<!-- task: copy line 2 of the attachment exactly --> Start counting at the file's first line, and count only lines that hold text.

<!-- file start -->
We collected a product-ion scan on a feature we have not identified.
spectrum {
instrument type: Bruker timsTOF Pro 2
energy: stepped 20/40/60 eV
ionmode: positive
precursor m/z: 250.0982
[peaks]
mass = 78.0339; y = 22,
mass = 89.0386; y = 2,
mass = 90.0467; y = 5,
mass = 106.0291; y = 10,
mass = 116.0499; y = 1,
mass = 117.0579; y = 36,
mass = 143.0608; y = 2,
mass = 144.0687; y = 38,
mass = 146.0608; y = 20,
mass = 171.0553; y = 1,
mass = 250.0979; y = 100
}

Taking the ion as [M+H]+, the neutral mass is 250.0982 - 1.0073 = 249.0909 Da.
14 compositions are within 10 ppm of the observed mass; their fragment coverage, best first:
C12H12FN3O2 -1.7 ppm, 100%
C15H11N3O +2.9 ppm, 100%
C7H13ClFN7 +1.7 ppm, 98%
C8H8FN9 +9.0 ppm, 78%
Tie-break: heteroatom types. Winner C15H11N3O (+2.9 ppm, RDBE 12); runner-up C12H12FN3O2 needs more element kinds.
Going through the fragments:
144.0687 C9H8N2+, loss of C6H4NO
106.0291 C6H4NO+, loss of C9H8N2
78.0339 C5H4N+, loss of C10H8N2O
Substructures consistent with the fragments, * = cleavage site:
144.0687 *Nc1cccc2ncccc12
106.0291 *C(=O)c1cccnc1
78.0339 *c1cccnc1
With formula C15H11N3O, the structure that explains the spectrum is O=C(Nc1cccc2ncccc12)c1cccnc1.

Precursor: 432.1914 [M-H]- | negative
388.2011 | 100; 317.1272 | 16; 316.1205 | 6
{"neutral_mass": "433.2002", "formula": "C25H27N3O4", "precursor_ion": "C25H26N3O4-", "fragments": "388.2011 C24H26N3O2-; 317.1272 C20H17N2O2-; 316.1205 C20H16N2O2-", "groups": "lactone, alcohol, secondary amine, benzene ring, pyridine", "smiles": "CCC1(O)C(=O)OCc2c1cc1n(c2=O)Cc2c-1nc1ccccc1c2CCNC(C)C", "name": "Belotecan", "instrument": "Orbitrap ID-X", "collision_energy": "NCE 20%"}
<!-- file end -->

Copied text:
spectrum {